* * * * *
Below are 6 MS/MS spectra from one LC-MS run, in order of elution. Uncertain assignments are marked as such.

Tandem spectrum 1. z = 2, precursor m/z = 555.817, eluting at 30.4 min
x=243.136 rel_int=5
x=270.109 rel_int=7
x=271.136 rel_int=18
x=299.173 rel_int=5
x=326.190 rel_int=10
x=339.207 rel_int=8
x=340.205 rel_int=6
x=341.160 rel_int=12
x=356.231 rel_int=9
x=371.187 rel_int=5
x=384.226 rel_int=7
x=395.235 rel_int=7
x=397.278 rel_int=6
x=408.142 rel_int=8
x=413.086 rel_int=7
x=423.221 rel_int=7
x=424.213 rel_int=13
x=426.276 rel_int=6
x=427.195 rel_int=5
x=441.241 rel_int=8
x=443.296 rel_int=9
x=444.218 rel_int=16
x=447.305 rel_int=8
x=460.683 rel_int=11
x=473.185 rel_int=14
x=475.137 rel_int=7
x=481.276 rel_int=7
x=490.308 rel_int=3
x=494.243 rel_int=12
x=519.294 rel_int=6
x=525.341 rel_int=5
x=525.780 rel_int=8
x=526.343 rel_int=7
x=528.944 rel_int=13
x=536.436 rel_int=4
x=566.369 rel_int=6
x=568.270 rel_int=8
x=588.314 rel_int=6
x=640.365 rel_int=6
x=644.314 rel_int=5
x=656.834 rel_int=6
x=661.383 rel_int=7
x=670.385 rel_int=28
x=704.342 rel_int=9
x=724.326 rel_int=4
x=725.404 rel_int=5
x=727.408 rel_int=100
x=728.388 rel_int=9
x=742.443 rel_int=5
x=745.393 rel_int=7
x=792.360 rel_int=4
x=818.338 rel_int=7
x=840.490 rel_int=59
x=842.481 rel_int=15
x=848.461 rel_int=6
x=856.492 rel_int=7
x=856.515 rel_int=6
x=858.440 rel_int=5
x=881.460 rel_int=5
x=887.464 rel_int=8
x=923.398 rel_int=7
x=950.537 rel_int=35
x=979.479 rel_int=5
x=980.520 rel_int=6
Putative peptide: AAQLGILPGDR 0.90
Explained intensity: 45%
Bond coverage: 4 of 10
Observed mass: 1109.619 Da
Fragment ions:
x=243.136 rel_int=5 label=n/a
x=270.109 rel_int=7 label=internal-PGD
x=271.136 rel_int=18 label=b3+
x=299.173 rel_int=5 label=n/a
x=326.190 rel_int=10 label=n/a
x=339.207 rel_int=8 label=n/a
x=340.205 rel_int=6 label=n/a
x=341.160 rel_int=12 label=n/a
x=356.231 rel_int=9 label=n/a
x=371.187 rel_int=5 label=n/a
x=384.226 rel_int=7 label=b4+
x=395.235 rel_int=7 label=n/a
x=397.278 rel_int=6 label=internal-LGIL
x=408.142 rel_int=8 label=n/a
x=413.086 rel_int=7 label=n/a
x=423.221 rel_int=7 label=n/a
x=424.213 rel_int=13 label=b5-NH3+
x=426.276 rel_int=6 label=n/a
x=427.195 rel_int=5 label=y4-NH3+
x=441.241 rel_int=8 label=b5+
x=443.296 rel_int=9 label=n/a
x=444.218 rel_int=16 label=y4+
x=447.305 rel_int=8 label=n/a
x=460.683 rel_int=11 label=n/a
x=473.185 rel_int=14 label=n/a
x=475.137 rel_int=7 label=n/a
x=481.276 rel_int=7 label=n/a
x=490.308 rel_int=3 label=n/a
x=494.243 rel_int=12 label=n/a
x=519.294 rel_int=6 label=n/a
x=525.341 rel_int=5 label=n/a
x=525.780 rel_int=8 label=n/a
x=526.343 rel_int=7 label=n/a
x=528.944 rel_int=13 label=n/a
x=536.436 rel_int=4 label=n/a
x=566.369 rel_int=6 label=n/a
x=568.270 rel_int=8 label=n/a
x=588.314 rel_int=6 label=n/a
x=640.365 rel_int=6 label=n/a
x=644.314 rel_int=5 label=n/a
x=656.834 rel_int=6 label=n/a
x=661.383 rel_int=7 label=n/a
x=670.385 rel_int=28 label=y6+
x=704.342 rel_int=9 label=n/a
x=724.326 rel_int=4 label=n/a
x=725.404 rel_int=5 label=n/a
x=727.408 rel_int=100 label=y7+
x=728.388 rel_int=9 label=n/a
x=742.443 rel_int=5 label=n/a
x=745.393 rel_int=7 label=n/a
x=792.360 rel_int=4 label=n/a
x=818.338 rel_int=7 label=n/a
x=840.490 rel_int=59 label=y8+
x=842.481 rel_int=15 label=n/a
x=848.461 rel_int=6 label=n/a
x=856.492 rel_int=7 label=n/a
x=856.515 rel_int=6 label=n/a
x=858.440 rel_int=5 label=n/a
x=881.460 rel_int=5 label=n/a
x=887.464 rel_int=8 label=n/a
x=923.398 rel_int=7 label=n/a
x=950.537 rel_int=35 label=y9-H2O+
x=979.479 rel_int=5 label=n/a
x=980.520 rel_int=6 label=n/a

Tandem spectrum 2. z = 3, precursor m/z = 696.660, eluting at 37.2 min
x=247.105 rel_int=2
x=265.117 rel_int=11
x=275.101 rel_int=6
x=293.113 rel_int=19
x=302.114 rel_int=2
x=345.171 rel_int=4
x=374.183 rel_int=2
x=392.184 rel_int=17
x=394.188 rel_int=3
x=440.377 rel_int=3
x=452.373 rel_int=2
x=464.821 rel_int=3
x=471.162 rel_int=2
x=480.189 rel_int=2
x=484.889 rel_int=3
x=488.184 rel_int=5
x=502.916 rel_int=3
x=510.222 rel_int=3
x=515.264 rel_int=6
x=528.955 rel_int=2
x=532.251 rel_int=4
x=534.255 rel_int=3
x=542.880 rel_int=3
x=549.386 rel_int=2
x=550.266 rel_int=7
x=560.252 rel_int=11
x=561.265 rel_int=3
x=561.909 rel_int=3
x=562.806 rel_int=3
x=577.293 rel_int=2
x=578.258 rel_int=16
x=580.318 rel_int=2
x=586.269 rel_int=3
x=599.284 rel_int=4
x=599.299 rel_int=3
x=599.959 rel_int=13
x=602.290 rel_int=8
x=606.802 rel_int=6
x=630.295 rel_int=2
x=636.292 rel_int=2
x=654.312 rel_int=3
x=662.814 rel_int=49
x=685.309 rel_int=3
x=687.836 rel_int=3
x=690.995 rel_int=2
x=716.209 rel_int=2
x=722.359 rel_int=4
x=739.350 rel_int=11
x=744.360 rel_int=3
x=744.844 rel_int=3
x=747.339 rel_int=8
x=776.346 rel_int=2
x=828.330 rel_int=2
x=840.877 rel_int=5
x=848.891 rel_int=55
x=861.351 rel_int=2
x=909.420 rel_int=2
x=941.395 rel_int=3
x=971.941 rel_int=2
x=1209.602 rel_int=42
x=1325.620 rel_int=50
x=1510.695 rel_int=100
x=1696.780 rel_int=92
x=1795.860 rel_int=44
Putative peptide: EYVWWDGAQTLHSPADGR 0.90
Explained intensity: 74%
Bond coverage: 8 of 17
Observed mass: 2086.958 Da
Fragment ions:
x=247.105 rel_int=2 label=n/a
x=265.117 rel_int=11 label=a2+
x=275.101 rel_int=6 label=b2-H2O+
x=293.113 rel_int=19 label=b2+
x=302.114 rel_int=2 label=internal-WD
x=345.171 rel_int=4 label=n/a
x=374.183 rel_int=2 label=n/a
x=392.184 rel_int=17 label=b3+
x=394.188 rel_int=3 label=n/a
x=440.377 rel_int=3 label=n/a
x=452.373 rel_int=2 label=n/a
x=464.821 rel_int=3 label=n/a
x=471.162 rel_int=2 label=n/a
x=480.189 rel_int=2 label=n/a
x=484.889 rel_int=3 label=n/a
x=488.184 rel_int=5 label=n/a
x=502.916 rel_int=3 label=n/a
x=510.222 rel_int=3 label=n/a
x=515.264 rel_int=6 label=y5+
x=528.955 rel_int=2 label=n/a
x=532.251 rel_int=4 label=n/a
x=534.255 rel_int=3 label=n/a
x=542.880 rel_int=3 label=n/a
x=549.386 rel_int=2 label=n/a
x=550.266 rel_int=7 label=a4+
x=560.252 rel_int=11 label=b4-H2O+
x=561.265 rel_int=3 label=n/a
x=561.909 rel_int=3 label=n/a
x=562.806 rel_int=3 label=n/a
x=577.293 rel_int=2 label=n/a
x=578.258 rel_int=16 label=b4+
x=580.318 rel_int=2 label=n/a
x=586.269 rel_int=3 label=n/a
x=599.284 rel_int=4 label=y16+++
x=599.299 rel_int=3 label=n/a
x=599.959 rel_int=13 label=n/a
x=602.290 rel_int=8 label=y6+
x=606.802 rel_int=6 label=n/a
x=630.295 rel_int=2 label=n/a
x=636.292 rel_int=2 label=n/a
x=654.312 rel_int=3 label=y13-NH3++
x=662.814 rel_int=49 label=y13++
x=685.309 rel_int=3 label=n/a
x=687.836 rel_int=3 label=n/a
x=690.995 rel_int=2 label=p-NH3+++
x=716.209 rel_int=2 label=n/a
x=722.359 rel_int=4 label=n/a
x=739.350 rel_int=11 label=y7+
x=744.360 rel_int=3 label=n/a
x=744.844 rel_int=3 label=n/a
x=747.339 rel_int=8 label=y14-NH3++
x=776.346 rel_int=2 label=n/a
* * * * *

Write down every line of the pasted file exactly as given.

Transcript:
Below are 6 MS/MS spectra from one LC-MS run, in order of elution. Uncertain assignments are marked as such.

Tandem spectrum 1. z = 2, precursor m/z = 555.817, eluting at 30.4 min
x=243.136 rel_int=5
x=270.109 rel_int=7
x=271.136 rel_int=18
x=299.173 rel_int=5
x=326.190 rel_int=10
x=339.207 rel_int=8
x=340.205 rel_int=6
x=341.160 rel_int=12
x=356.231 rel_int=9
x=371.187 rel_int=5
x=384.226 rel_int=7
x=395.235 rel_int=7
x=397.278 rel_int=6
x=408.142 rel_int=8
x=413.086 rel_int=7
x=423.221 rel_int=7
x=424.213 rel_int=13
x=426.276 rel_int=6
x=427.195 rel_int=5
x=441.241 rel_int=8
x=443.296 rel_int=9
x=444.218 rel_int=16
x=447.305 rel_int=8
x=460.683 rel_int=11
x=473.185 rel_int=14
x=475.137 rel_int=7
x=481.276 rel_int=7
x=490.308 rel_int=3
x=494.243 rel_int=12
x=519.294 rel_int=6
x=525.341 rel_int=5
x=525.780 rel_int=8
x=526.343 rel_int=7
x=528.944 rel_int=13
x=536.436 rel_int=4
x=566.369 rel_int=6
x=568.270 rel_int=8
x=588.314 rel_int=6
x=640.365 rel_int=6
x=644.314 rel_int=5
x=656.834 rel_int=6
x=661.383 rel_int=7
x=670.385 rel_int=28
x=704.342 rel_int=9
x=724.326 rel_int=4
x=725.404 rel_int=5
x=727.408 rel_int=100
x=728.388 rel_int=9
x=742.443 rel_int=5
x=745.393 rel_int=7
x=792.360 rel_int=4
x=818.338 rel_int=7
x=840.490 rel_int=59
x=842.481 rel_int=15
x=848.461 rel_int=6
x=856.492 rel_int=7
x=856.515 rel_int=6
x=858.440 rel_int=5
x=881.460 rel_int=5
x=887.464 rel_int=8
x=923.398 rel_int=7
x=950.537 rel_int=35
x=979.479 rel_int=5
x=980.520 rel_int=6
Putative peptide: AAQLGILPGDR 0.90
Explained intensity: 45%
Bond coverage: 4 of 10
Observed mass: 1109.619 Da
Fragment ions:
x=243.136 rel_int=5 label=n/a
x=270.109 rel_int=7 label=internal-PGD
x=271.136 rel_int=18 label=b3+
x=299.173 rel_int=5 label=n/a
x=326.190 rel_int=10 label=n/a
x=339.207 rel_int=8 label=n/a
x=340.205 rel_int=6 label=n/a
x=341.160 rel_int=12 label=n/a
x=356.231 rel_int=9 label=n/a
x=371.187 rel_int=5 label=n/a
x=384.226 rel_int=7 label=b4+
x=395.235 rel_int=7 label=n/a
x=397.278 rel_int=6 label=internal-LGIL
x=408.142 rel_int=8 label=n/a
x=413.086 rel_int=7 label=n/a
x=423.221 rel_int=7 label=n/a
x=424.213 rel_int=13 label=b5-NH3+
x=426.276 rel_int=6 label=n/a
x=427.195 rel_int=5 label=y4-NH3+
x=441.241 rel_int=8 label=b5+
x=443.296 rel_int=9 label=n/a
x=444.218 rel_int=16 label=y4+
x=447.305 rel_int=8 label=n/a
x=460.683 rel_int=11 label=n/a
x=473.185 rel_int=14 label=n/a
x=475.137 rel_int=7 label=n/a
x=481.276 rel_int=7 label=n/a
x=490.308 rel_int=3 label=n/a
x=494.243 rel_int=12 label=n/a
x=519.294 rel_int=6 label=n/a
x=525.341 rel_int=5 label=n/a
x=525.780 rel_int=8 label=n/a
x=526.343 rel_int=7 label=n/a
x=528.944 rel_int=13 label=n/a
x=536.436 rel_int=4 label=n/a
x=566.369 rel_int=6 label=n/a
x=568.270 rel_int=8 label=n/a
x=588.314 rel_int=6 label=n/a
x=640.365 rel_int=6 label=n/a
x=644.314 rel_int=5 label=n/a
x=656.834 rel_int=6 label=n/a
x=661.383 rel_int=7 label=n/a
x=670.385 rel_int=28 label=y6+
x=704.342 rel_int=9 label=n/a
x=724.326 rel_int=4 label=n/a
x=725.404 rel_int=5 label=n/a
x=727.408 rel_int=100 label=y7+
x=728.388 rel_int=9 label=n/a
x=742.443 rel_int=5 label=n/a
x=745.393 rel_int=7 label=n/a
x=792.360 rel_int=4 label=n/a
x=818.338 rel_int=7 label=n/a
x=840.490 rel_int=59 label=y8+
x=842.481 rel_int=15 label=n/a
x=848.461 rel_int=6 label=n/a
x=856.492 rel_int=7 label=n/a
x=856.515 rel_int=6 label=n/a
x=858.440 rel_int=5 label=n/a
x=881.460 rel_int=5 label=n/a
x=887.464 rel_int=8 label=n/a
x=923.398 rel_int=7 label=n/a
x=950.537 rel_int=35 label=y9-H2O+
x=979.479 rel_int=5 label=n/a
x=980.520 rel_int=6 label=n/a

Tandem spectrum 2. z = 3, precursor m/z = 696.660, eluting at 37.2 min
x=247.105 rel_int=2
x=265.117 rel_int=11
x=275.101 rel_int=6
x=293.113 rel_int=19
x=302.114 rel_int=2
x=345.171 rel_int=4
x=374.183 rel_int=2
x=392.184 rel_int=17
x=394.188 rel_int=3
x=440.377 rel_int=3
x=452.373 rel_int=2
x=464.821 rel_int=3
x=471.162 rel_int=2
x=480.189 rel_int=2
x=484.889 rel_int=3
x=488.184 rel_int=5
x=502.916 rel_int=3
x=510.222 rel_int=3
x=515.264 rel_int=6
x=528.955 rel_int=2
x=532.251 rel_int=4
x=534.255 rel_int=3
x=542.880 rel_int=3
x=549.386 rel_int=2
x=550.266 rel_int=7
x=560.252 rel_int=11
x=561.265 rel_int=3
x=561.909 rel_int=3
x=562.806 rel_int=3
x=577.293 rel_int=2
x=578.258 rel_int=16
x=580.318 rel_int=2
x=586.269 rel_int=3
x=599.284 rel_int=4
x=599.299 rel_int=3
x=599.959 rel_int=13
x=602.290 rel_int=8
x=606.802 rel_int=6
x=630.295 rel_int=2
x=636.292 rel_int=2
x=654.312 rel_int=3
x=662.814 rel_int=49
x=685.309 rel_int=3
x=687.836 rel_int=3
x=690.995 rel_int=2
x=716.209 rel_int=2
x=722.359 rel_int=4
x=739.350 rel_int=11
x=744.360 rel_int=3
x=744.844 rel_int=3
x=747.339 rel_int=8
x=776.346 rel_int=2
x=828.330 rel_int=2
x=840.877 rel_int=5
x=848.891 rel_int=55
x=861.351 rel_int=2
x=909.420 rel_int=2
x=941.395 rel_int=3
x=971.941 rel_int=2
x=1209.602 rel_int=42
x=1325.620 rel_int=50
x=1510.695 rel_int=100
x=1696.780 rel_int=92
x=1795.860 rel_int=44
Putative peptide: EYVWWDGAQTLHSPADGR 0.90
Explained intensity: 74%
Bond coverage: 8 of 17
Observed mass: 2086.958 Da
Fragment ions:
x=247.105 rel_int=2 label=n/a
x=265.117 rel_int=11 label=a2+
x=275.101 rel_int=6 label=b2-H2O+
x=293.113 rel_int=19 label=b2+
x=302.114 rel_int=2 label=internal-WD
x=345.171 rel_int=4 label=n/a
x=374.183 rel_int=2 label=n/a
x=392.184 rel_int=17 label=b3+
x=394.188 rel_int=3 label=n/a
x=440.377 rel_int=3 label=n/a
x=452.373 rel_int=2 label=n/a
x=464.821 rel_int=3 label=n/a
x=471.162 rel_int=2 label=n/a
x=480.189 rel_int=2 label=n/a
x=484.889 rel_int=3 label=n/a
x=488.184 rel_int=5 label=n/a
x=502.916 rel_int=3 label=n/a
x=510.222 rel_int=3 label=n/a
x=515.264 rel_int=6 label=y5+
x=528.955 rel_int=2 label=n/a
x=532.251 rel_int=4 label=n/a
x=534.255 rel_int=3 label=n/a
x=542.880 rel_int=3 label=n/a
x=549.386 rel_int=2 label=n/a
x=550.266 rel_int=7 label=a4+
x=560.252 rel_int=11 label=b4-H2O+
x=561.265 rel_int=3 label=n/a
x=561.909 rel_int=3 label=n/a
x=562.806 rel_int=3 label=n/a
x=577.293 rel_int=2 label=n/a
x=578.258 rel_int=16 label=b4+
x=580.318 rel_int=2 label=n/a
x=586.269 rel_int=3 label=n/a
x=599.284 rel_int=4 label=y16+++
x=599.299 rel_int=3 label=n/a
x=599.959 rel_int=13 label=n/a
x=602.290 rel_int=8 label=y6+
x=606.802 rel_int=6 label=n/a
x=630.295 rel_int=2 label=n/a
x=636.292 rel_int=2 label=n/a
x=654.312 rel_int=3 label=y13-NH3++
x=662.814 rel_int=49 label=y13++
x=685.309 rel_int=3 label=n/a
x=687.836 rel_int=3 label=n/a
x=690.995 rel_int=2 label=p-NH3+++
x=716.209 rel_int=2 label=n/a
x=722.359 rel_int=4 label=n/a
x=739.350 rel_int=11 label=y7+
x=744.360 rel_int=3 label=n/a
x=744.844 rel_int=3 label=n/a
x=747.339 rel_int=8 label=y14-NH3++
x=776.346 rel_int=2 label=n/a